What is Specific Speed (Ns)?
Specific speed, or Ns, is an index of impeller design that describes the relationship between the amount of head generated by the rotation of an impeller relative to the amount of flow produced by the impeller.
The formal definition of specific speed, or Ns, according to Cameron Hydraulic Data is:
The speed at which an impeller, geometrically similar to the one under consideration, would run if it were reduced in size to deliver one GPM at one foot TDH.
However, the basic idea is that specific speed is a number used to describe the design of an impeller:
- Impellers that generate a lot of head, but very little flow have very low specific speeds.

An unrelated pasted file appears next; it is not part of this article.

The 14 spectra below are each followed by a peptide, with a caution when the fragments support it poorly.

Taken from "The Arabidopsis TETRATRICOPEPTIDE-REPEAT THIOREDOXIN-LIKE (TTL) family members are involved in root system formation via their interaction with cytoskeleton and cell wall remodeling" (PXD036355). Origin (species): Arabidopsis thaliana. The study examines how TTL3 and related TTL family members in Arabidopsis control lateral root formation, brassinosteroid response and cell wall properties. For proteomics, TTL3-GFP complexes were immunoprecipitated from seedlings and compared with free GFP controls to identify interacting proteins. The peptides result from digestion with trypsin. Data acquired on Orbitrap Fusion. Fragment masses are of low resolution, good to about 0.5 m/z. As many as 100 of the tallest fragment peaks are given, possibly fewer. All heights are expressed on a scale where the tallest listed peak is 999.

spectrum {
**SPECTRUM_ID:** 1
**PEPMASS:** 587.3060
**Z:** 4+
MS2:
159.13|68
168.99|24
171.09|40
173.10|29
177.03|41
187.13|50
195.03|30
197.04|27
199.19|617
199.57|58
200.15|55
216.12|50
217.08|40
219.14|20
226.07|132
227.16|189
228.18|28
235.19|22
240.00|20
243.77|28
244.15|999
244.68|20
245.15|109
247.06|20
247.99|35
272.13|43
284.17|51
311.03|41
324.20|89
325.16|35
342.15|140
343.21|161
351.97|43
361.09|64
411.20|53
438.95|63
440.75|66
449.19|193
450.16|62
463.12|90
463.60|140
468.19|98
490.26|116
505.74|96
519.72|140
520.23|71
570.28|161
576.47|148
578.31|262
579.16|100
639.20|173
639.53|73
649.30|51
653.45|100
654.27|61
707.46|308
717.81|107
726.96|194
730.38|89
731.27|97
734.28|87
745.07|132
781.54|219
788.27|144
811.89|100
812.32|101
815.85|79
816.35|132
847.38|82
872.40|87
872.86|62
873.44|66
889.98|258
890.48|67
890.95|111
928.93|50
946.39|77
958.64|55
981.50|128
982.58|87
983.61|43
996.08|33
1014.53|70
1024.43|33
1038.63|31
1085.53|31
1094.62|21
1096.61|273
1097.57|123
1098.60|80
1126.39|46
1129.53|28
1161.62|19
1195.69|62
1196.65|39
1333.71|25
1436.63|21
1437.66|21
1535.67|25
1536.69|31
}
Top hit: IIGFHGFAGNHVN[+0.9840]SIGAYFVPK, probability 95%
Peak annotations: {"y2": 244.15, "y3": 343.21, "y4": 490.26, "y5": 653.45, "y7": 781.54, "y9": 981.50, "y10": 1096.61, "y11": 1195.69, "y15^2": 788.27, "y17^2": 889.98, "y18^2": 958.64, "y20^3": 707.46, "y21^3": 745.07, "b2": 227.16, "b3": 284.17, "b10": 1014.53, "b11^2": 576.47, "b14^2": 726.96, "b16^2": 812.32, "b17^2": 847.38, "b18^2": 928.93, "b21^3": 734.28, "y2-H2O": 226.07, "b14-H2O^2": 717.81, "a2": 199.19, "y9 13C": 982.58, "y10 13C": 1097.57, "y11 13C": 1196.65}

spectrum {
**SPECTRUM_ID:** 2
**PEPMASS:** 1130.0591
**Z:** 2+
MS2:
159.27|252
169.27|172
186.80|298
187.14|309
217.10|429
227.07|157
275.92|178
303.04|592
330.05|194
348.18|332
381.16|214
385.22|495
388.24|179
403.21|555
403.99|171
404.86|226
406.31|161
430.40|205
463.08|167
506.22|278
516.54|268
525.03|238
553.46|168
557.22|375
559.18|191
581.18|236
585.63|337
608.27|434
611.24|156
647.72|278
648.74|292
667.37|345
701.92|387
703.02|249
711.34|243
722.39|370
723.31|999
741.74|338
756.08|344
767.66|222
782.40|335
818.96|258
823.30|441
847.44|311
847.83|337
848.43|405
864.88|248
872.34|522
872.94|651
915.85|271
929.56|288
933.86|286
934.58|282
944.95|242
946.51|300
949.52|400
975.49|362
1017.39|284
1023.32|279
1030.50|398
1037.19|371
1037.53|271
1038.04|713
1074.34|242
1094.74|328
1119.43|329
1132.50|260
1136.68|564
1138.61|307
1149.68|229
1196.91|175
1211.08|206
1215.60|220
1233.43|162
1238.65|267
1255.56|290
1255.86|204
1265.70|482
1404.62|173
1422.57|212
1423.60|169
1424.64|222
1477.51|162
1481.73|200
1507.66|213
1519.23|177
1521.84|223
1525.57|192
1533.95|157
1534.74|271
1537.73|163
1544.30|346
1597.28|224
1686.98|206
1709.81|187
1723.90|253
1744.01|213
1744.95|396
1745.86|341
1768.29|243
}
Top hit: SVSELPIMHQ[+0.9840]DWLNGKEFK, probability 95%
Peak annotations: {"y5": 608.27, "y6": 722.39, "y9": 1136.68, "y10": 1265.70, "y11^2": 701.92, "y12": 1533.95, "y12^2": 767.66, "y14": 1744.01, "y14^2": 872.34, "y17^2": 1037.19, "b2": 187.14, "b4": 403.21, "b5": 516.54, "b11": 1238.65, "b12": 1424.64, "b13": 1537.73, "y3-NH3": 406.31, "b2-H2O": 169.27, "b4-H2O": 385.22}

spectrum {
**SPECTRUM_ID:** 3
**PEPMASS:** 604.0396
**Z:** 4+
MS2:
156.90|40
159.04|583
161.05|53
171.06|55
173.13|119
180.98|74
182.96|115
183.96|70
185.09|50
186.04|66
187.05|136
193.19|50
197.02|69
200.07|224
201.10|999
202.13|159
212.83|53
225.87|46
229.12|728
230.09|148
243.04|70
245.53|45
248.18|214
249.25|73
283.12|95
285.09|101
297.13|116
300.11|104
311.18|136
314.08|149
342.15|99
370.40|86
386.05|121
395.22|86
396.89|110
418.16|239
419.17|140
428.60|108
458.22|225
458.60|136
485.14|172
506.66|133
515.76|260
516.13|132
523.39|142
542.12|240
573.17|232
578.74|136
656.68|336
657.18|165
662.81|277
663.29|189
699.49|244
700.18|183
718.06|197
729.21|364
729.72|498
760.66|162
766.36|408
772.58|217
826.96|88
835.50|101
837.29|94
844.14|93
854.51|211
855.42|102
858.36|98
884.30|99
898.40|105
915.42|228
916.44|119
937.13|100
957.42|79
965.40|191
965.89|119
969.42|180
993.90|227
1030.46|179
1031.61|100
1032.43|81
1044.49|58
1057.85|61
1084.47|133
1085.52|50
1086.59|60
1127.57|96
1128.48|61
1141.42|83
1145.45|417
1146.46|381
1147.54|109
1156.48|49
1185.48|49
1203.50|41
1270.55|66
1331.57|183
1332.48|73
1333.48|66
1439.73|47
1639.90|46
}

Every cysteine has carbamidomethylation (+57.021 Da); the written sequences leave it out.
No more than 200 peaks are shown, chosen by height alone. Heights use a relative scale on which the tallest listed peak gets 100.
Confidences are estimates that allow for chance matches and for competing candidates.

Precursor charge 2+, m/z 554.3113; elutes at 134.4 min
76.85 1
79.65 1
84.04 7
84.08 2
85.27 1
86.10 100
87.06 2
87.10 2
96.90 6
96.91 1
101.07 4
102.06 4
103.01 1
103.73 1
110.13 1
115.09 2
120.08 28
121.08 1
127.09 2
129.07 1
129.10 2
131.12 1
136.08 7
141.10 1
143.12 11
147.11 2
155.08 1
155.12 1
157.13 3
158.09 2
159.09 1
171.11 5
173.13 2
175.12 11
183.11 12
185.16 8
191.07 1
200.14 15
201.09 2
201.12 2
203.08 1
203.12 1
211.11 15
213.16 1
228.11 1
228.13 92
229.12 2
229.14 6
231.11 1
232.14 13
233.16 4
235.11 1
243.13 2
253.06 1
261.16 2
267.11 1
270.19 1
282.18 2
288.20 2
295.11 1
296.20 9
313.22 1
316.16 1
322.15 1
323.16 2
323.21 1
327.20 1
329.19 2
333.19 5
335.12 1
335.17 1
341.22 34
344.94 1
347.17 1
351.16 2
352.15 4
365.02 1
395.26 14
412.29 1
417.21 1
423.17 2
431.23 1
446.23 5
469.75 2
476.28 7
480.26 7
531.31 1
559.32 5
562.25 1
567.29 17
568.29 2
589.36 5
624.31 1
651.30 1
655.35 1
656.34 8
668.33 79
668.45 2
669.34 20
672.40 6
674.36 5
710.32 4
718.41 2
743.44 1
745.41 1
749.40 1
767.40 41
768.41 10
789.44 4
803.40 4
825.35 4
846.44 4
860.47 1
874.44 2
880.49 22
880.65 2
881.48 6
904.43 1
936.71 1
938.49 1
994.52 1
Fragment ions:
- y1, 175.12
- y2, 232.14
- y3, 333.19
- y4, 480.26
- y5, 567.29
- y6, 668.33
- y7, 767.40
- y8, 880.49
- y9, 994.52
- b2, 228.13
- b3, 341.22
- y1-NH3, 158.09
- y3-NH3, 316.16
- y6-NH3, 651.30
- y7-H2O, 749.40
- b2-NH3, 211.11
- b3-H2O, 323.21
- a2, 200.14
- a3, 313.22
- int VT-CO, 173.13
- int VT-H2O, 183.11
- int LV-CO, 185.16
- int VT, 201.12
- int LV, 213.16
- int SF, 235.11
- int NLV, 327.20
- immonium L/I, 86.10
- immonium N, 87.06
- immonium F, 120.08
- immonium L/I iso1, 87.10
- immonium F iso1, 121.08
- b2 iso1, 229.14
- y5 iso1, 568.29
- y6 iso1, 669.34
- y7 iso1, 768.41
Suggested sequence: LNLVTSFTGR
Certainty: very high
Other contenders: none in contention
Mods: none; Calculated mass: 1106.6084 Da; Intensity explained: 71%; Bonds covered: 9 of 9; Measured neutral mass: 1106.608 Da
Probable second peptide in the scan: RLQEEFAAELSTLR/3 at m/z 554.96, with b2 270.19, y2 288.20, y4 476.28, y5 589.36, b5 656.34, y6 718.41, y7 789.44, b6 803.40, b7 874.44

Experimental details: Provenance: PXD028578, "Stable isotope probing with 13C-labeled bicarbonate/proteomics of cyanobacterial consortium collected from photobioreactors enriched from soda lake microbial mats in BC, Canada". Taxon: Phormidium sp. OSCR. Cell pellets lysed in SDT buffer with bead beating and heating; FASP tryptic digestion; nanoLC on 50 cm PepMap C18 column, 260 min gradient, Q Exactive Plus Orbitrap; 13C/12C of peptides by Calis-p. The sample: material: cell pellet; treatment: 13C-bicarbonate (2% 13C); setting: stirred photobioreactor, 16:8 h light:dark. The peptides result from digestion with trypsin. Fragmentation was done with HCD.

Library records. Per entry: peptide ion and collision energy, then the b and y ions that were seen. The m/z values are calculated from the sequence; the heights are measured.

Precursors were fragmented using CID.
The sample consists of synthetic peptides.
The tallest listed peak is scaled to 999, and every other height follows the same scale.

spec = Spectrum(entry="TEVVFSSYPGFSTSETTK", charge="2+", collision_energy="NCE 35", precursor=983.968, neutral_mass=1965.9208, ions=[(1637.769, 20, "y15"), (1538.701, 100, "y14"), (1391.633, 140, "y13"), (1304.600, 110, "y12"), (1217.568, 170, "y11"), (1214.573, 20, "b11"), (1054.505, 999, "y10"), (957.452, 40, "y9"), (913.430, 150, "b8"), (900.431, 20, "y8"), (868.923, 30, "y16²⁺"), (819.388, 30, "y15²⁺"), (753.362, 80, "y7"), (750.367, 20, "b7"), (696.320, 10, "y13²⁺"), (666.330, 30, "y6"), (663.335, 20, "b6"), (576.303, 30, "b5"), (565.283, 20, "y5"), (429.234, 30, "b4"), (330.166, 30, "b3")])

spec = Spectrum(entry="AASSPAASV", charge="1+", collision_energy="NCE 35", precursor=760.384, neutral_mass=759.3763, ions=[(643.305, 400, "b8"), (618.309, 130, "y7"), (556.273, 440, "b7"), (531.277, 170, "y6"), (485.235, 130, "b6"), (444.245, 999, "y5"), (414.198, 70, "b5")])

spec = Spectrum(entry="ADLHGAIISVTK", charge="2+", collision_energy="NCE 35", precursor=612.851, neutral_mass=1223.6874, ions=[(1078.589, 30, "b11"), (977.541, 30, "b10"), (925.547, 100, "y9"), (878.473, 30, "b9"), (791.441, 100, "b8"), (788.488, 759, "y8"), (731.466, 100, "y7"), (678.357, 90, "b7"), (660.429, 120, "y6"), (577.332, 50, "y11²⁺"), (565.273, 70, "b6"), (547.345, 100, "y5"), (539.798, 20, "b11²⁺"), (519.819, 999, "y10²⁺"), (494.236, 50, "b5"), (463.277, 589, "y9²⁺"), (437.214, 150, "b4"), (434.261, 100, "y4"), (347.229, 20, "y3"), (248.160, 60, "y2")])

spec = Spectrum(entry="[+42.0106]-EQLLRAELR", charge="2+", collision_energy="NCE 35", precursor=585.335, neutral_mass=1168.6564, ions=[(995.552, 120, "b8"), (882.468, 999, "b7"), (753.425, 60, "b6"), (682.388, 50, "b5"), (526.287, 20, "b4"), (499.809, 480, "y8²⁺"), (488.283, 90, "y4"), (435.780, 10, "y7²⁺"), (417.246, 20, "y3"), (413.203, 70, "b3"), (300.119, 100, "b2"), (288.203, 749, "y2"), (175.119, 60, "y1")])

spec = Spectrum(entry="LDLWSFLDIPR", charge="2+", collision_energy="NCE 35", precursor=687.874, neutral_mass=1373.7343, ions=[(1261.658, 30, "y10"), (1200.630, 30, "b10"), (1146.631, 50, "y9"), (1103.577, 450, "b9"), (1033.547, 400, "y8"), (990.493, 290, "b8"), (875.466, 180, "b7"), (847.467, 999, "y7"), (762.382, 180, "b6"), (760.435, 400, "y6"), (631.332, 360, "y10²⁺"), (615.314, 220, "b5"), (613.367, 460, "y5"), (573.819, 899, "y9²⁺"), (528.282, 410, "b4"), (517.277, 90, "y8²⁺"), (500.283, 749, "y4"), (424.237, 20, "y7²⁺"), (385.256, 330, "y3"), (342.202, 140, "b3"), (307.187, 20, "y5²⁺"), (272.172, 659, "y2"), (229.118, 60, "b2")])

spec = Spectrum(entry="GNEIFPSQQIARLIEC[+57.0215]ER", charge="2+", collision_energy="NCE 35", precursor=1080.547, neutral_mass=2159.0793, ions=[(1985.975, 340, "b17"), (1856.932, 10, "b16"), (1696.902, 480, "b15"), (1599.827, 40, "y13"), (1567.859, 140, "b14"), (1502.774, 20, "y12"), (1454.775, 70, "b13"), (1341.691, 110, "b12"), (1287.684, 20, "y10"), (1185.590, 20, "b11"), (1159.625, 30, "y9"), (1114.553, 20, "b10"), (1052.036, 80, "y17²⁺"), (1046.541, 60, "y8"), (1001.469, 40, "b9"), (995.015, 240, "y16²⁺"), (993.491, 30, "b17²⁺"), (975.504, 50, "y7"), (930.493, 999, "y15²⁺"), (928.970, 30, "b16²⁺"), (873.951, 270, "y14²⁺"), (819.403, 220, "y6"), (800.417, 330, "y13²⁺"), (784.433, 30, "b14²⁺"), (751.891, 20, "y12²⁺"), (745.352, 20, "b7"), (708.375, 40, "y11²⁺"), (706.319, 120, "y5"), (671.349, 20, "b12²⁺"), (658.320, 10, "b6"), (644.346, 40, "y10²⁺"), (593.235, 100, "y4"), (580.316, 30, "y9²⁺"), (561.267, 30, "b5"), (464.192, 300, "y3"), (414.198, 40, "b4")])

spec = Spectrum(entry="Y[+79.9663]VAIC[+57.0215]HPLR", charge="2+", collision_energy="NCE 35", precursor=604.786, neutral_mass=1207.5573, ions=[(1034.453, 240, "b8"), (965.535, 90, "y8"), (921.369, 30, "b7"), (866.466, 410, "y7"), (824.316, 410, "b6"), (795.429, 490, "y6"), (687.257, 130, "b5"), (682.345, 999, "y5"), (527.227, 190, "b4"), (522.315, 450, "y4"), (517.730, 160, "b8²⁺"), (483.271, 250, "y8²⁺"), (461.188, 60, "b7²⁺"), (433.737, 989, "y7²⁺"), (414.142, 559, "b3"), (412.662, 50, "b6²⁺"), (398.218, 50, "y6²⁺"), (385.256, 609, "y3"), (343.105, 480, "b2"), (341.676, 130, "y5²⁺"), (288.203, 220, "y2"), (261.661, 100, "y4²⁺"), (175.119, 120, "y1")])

- Impellers that generate very little head but a great deal of flow have very high specific speeds.
Specific speed is calculated on the basis of flow and head at BEP according to the following formula courtesy of Wikipedia:
Common specific speed values for rotodynamic pump impellers fall between 400 and 15000.
Specific speed can also be used to predict and evaluate pump efficiency and the shape of the pump performance curve.
- Higher specific speeds are associated with higher efficiency pumps with efficiency falling dramatically for designs with specific values below 1000.
- As specific speed increases, BEP tends to skew farther and farther towards the end of the pump curve.
- As specific speed increases, BHP at shutoff tends to rise.
- As specific speed incresaes, head at shutoff tends to rise relative to head within the AOR.
Jacques Chaurette’s excellent article Centrifugal Pump Specific Speed Primer and the Affinity Laws provides a great deal more detail on this topic.